Bus and train passengers told to bring own face coverings
Funding for more cycle paths and wider pavements trebled to £30m in new ‘transport transition plan’.
Transport secretary Michael Matheson told MSPs using face coverings was vital because physical distancing while travelling “can be difficult”.
They should be worn in buses, trains, trams and the Glasgow Subway, in taxis and private hire vehicles, and on ferries other than outside areas.
The measure also includes at rail and bus stations.
Young children exempt
However, young children are exempt along with people with health conditions that would make it “inappropriate”.
Mr Matheson said: “People should, and are expected to wear face coverings as an additional measure when using public transport, and as a consideration to staff and fellow passengers.
“Please come prepared with your own face covering when using public transport.
“Of course, there will be situations where this isn’t practicable.”
Passengers are advised that where 2m distancing is not possible, to avoid physical contact and face away from other people, and keep it as short as possible.
First Minister Nicola Sturgeon told today’s daily briefing that whether face coverings should become mandatory on public transport would be "kept under review".
However, she said it would be difficult for some people to wear them, such as those with health conditions like asthma.
The measure was announced as part of the Scottish Government’s transport transition plan for public transport, published today by Mr Matheson.
Concerns over enforcement
But Scottish Labour transport spokesman Colin Smyth said: “If the government believes face coverings are necessary to stop the further spread of Covid-19, then they must explain how this will be enforced.
“Under this guidance, there is nothing to stop anyone getting on public transport without a face covering, not just those who cannot wear face coverings for practical reasons.
“Transport staff need the assurance they will not be forced into a position where they have to put themselves at risk in an attempt to enforce the official guidance.”
Scottish Conservatives transport spokesman Dean Lockhart welcomed the plans but said the safety of passengers and workers must be guaranteed.
He said: “In this respect there are still a number of unanswered questions around the supply of PPE for transport workers and a lack of clarity on enforcement of social distancing guidelines.”
Mr Matheson also announced the Spaces for People fund for temporary cycle paths and pavements would be increased from £10 million to £30m after the original budget was oversubscribed with applications from councils.
All but six of Scotland’s 32 local authorities have registered interest in funding, with a total of £12 million allocated to nine councils so far.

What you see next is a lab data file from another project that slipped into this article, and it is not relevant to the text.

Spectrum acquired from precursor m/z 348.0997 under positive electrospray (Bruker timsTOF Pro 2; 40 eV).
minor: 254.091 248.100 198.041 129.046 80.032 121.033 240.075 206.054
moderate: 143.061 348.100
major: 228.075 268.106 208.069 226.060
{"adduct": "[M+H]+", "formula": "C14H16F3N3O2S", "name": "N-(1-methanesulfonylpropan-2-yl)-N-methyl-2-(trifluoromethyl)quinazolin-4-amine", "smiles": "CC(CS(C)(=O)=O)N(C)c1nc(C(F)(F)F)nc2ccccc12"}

Measures introduced already include several roads being closed to traffic in Edinburgh and a new one-mile cycle lane beside the Clyde in Glasgow city centre.
John Lauder, deputy chief executive of path developers Sustrans, which is co-ordinating the initiative, said: “This additional funding will allow all local authorities and statutory bodies who want to to apply and secure funding to help provide a positive and lasting change in our walking, cycling and wheeling habits as we transition out of lockdown.
"And we encourage the public to contact their local authority where they can see the need for wider pavements and safer roads and streets for cycling and wheeling.”
Mr Matheson called on employers to stagger start times for staff to reduce the number of people travelling at peak times.
ScotRail capacity cut to 12 per cent of normal
He said bus and trains are expected to be able to carry, at most, only one quarter of the normal number of passengers because of the need for physical distancing.
However, capacity on ScotRail trains will be reduced to just 12 per cent of normal, while it will be 17-18 per cent on CalMac ferries and 15-20 per cent on NorthLink ferries.
This could have a “significant impact on timetables given the need for longer turnarounds at some ports”, the transport plan warned.
Mr Matheson said some bus operators such as First Glasgow had increased capacity by operating double deckers rather than single deckers on some routes, and increasing service frequencies.
The minister said consideration was being given to passengers having to book in advance for longer ScotRail journeys, like other train operators such as LNER.
Physical distancing and increased cleaning are also planned for bus and rail stations, ferry terminals and airports.
Passengers are asked not to eat or drink while travelling, except on long journeys, and not to congregate “near entrances, exits, under canopies, at bus stops, on platforms or outside of stations”.
Mr Matheson said discussions were taking place with bus operators across the country over potential support because most would run at a loss because of their significantly reduced capacity.
‘Extreme uncertainty’ over travel demand
A four-phase plan for Scotland’s emergence from lockdown was published last week by ministers, but the transport plan admitted there was an “extremely high level of uncertainty in estimating levels of travel demand” for each stage.
It said that for now, people should continue to work from home if possible, keep travel to local areas and walk or cycle rather than use public transport, and avoid driving at busy times.
Planning will focus particularly on the impact on women, who are likely to be disproportionately affected because they rely on public transport much more than men.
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